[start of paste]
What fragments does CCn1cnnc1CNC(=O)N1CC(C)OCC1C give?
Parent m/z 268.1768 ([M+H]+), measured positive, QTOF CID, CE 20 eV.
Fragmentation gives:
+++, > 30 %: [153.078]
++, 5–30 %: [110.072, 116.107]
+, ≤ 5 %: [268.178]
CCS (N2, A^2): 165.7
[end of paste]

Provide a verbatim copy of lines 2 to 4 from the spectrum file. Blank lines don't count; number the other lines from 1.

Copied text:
Parent m/z 268.1768 ([M+H]+), measured positive, QTOF CID, CE 20 eV.
Fragmentation gives:
+++, > 30 %: [153.078]